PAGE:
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Montevideo, July 16th 2019 - 10:54 UTC

 

 

IMF says it can live with another possible government of Cristina Fernandez

Tuesday, May 14th 2019 - 11:12 UTC
Full article 8 comments
“We have nothing to fear”, said Roberto Cardarelli, following a meeting with representatives from the powerful unions' umbrella organization, CGT “We have nothing to fear”, said Roberto Cardarelli, following a meeting with representatives from the powerful unions' umbrella organization, CGT

The head of the IMF mission currently in Buenos Aires for the fourth review of the economic program signed by the administration of president Mauricio Macri last year, said that the Fund does not fear a possible return of ex president Cristina Fernandez to office.

“We have nothing to fear”, said Roberto Cardarelli, following a meeting with representatives from the powerful unions' umbrella organization, CGT, and the strongest in the country.

Cardarelli is on the fourth trip of the IMF mission to Argentina since May 2018 when IMF and Argentina agreed on the terms of a standby credit of some US$ 56bn extending until 2020, and which was geared to help Argentina overcome a run on the currency and a depletion of central bank foreign reserves.

But this fourth visit occurs in the midst of the electoral climate in Argentina, since voters next October will decide whether Macri's aspirations for a second four-year consecutive term crystallize. A situation increasingly in doubt given the very poor economic indicators, pointing to a recession, high inflation at an annualized 54.7%, and shrinking jobs market.

This has had an impact on the overall confidence of financial markets, which have seen risk rates balloon, and an ongoing erosion of the Argentine currency vis-a-vis the US dollar. But despite this scenario, Mr. Caldarelli sounded optimistic and was quoted saying that “the worst is over”, in reference to the adjustment of the Argentine economy.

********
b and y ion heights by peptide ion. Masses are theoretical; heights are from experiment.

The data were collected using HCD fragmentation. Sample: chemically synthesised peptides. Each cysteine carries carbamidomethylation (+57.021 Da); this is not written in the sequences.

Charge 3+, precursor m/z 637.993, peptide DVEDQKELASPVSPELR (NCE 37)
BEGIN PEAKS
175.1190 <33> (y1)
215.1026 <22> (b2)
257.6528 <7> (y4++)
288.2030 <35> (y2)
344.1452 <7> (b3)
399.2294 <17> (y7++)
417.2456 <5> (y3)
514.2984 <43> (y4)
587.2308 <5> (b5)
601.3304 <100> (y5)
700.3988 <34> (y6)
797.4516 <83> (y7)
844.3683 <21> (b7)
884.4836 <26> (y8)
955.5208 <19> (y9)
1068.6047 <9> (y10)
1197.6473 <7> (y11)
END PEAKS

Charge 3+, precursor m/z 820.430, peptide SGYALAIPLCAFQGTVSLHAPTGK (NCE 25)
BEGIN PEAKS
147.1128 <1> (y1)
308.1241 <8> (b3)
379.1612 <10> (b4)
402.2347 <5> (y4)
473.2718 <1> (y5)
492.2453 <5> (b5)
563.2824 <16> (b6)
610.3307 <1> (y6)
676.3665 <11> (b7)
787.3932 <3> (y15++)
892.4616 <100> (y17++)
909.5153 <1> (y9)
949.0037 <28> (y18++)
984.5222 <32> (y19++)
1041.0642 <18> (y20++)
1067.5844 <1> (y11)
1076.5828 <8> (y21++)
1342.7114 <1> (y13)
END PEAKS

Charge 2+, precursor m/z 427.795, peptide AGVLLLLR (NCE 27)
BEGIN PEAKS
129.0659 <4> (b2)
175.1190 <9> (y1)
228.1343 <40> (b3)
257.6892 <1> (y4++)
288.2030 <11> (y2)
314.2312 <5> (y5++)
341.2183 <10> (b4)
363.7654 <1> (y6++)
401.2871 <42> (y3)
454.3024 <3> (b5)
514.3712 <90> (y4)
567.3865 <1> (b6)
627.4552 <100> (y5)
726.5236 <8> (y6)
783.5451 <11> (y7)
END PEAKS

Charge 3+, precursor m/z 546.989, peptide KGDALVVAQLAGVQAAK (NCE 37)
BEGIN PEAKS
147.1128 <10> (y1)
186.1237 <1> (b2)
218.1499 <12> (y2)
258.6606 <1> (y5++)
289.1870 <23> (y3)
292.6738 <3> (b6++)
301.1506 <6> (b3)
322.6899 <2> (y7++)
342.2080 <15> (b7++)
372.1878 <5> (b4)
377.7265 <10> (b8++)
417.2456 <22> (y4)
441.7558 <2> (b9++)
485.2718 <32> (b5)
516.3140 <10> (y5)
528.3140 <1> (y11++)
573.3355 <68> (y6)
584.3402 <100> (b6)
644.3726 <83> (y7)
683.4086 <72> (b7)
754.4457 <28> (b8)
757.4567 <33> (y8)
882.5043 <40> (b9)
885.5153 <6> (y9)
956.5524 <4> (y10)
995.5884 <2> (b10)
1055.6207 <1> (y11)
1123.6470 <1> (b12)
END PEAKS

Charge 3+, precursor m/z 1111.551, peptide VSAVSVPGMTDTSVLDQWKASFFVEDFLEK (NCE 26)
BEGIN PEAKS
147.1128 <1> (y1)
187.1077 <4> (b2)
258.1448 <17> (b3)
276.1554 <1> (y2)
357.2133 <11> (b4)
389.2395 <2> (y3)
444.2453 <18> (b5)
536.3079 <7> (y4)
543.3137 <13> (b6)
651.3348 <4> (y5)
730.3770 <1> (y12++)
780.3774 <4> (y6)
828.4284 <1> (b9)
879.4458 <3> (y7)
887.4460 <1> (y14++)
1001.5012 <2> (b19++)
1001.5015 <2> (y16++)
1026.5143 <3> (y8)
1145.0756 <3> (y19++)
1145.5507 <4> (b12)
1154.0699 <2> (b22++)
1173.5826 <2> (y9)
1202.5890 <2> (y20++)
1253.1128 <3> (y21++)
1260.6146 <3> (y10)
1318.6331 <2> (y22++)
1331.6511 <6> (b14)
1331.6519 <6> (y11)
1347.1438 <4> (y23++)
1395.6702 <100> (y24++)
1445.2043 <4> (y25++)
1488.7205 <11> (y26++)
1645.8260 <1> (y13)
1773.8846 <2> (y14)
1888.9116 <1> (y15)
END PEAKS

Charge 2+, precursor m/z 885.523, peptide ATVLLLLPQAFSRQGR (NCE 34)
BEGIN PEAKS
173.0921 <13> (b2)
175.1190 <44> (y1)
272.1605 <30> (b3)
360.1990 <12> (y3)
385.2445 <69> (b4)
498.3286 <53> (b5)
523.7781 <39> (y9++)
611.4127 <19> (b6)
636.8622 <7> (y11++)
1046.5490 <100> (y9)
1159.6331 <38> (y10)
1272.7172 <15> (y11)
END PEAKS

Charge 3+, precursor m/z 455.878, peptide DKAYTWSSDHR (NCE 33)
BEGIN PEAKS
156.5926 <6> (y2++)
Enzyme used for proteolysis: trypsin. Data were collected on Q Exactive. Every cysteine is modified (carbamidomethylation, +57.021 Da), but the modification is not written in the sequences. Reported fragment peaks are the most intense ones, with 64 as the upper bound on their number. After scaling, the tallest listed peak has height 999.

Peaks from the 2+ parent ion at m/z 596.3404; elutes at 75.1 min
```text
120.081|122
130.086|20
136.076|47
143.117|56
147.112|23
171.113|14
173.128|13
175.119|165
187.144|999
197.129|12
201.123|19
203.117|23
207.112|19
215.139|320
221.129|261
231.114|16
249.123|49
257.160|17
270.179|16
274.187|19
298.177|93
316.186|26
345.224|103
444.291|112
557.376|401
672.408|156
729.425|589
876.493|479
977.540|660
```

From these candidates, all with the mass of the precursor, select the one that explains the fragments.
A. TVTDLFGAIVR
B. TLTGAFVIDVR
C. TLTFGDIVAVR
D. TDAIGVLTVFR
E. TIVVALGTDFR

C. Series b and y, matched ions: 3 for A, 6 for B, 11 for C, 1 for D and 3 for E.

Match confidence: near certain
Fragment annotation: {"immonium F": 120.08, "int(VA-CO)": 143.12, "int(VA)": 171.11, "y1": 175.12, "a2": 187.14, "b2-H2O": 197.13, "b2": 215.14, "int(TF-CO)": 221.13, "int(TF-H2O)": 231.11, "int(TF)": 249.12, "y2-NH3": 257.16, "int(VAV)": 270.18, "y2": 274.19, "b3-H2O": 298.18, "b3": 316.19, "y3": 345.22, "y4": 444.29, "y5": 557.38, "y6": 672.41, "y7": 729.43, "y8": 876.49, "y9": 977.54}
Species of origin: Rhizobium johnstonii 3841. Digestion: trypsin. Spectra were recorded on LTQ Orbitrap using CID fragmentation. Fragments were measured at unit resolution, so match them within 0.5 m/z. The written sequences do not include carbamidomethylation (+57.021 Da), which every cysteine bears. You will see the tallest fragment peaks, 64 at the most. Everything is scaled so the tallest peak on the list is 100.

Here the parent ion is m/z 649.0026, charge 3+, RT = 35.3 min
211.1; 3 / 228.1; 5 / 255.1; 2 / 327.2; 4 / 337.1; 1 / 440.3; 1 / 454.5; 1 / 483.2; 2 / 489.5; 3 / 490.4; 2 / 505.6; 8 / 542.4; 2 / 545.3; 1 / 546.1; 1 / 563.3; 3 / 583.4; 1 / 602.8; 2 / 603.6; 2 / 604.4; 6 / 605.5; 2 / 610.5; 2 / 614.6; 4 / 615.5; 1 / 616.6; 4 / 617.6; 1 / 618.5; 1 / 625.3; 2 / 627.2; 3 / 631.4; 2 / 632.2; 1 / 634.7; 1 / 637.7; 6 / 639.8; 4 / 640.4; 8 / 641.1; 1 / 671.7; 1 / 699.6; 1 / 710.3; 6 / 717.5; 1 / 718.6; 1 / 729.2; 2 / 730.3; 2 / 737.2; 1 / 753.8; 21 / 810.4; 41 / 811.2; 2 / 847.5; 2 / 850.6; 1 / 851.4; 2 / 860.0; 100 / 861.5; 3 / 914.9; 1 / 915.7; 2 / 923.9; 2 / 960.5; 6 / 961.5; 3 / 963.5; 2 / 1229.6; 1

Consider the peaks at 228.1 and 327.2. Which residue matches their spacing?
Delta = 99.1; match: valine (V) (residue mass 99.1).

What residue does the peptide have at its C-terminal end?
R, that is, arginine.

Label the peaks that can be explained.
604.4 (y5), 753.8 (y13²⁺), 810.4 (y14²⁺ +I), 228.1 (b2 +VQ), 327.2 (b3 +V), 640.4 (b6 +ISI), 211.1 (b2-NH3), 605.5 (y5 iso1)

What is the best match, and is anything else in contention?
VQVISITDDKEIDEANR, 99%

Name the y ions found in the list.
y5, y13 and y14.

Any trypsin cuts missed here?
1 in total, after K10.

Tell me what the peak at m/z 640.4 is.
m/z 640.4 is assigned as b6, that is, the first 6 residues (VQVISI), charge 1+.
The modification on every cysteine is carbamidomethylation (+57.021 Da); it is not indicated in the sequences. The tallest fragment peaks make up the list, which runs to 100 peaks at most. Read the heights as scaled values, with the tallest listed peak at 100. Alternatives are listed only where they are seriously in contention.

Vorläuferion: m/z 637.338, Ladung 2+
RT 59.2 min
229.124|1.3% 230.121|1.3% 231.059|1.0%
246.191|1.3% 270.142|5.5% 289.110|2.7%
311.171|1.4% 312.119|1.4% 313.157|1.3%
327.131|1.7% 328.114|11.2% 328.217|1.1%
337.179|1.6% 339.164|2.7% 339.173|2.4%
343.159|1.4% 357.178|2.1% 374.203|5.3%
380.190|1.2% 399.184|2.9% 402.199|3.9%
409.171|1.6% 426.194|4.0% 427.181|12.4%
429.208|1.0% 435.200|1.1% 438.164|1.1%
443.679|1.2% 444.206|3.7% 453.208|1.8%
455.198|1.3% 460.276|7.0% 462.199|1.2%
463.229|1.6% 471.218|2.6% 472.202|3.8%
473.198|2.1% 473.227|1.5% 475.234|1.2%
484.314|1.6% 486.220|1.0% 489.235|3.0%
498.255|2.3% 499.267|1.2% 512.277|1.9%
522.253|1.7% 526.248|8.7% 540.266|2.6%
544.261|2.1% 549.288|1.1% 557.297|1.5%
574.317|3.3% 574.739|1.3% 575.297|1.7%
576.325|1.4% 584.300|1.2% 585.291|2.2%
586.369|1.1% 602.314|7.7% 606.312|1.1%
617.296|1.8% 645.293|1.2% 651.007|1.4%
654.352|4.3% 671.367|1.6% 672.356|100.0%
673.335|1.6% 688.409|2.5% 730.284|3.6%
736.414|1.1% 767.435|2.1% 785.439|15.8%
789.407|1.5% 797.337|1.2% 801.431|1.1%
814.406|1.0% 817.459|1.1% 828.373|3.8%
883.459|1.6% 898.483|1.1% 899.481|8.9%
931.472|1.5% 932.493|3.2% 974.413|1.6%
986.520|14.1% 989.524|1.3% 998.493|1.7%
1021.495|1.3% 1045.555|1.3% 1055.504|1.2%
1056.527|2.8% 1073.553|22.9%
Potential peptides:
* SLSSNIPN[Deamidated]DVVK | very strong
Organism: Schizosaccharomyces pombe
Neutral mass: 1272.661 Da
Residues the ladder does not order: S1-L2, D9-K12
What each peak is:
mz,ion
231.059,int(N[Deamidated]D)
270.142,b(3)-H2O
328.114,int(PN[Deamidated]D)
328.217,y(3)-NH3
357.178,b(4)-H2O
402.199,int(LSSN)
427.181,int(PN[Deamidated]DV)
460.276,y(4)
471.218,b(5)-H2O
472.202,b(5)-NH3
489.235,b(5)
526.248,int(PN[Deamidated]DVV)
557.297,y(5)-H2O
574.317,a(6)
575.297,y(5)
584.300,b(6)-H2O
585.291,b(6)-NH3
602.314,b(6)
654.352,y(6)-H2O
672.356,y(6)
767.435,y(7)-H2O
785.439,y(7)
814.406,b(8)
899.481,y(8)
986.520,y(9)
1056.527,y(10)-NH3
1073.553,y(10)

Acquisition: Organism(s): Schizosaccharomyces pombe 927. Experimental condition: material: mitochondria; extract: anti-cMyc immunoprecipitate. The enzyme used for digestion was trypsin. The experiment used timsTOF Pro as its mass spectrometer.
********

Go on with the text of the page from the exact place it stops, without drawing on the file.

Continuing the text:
“Growth should improve and inflation is expected to decrease in coming months. Clearly risks are still around but we believe that the worst is over”, argued the IMF official adding that data from the second quarter “should reflect that the Argentine economy is rebounding and starting to grow again. Things are not as bad as they look”

Asked particularly about a possible comeback of ex president Cristina Fernandez, (2007/2015) who so far has not made official her bid, but most analysts believe she will try again to reach Casa Rosada, Caldarelli strongly affirmed that for the IMF “there is no fear with a possible return”.

In the middle of this situation president Macri last week invited leaders of the opposition, business organizations, unions and the Church to participate and reach a basic 10-point agreement, described as “essential” to clarify any possible doubts about the course of Argentina, since investors are reluctant and uncertain about the future following October's presidential election.

One of the points refers to the Argentine foreign debt, and honoring payments, including the IMF credit support, and thus the government insists on an official commitment from all sectors involved and invited to the discussions. So far replies have been tepid but there has been no drastic refusal to an understanding for the future or rejection of the foreign debt.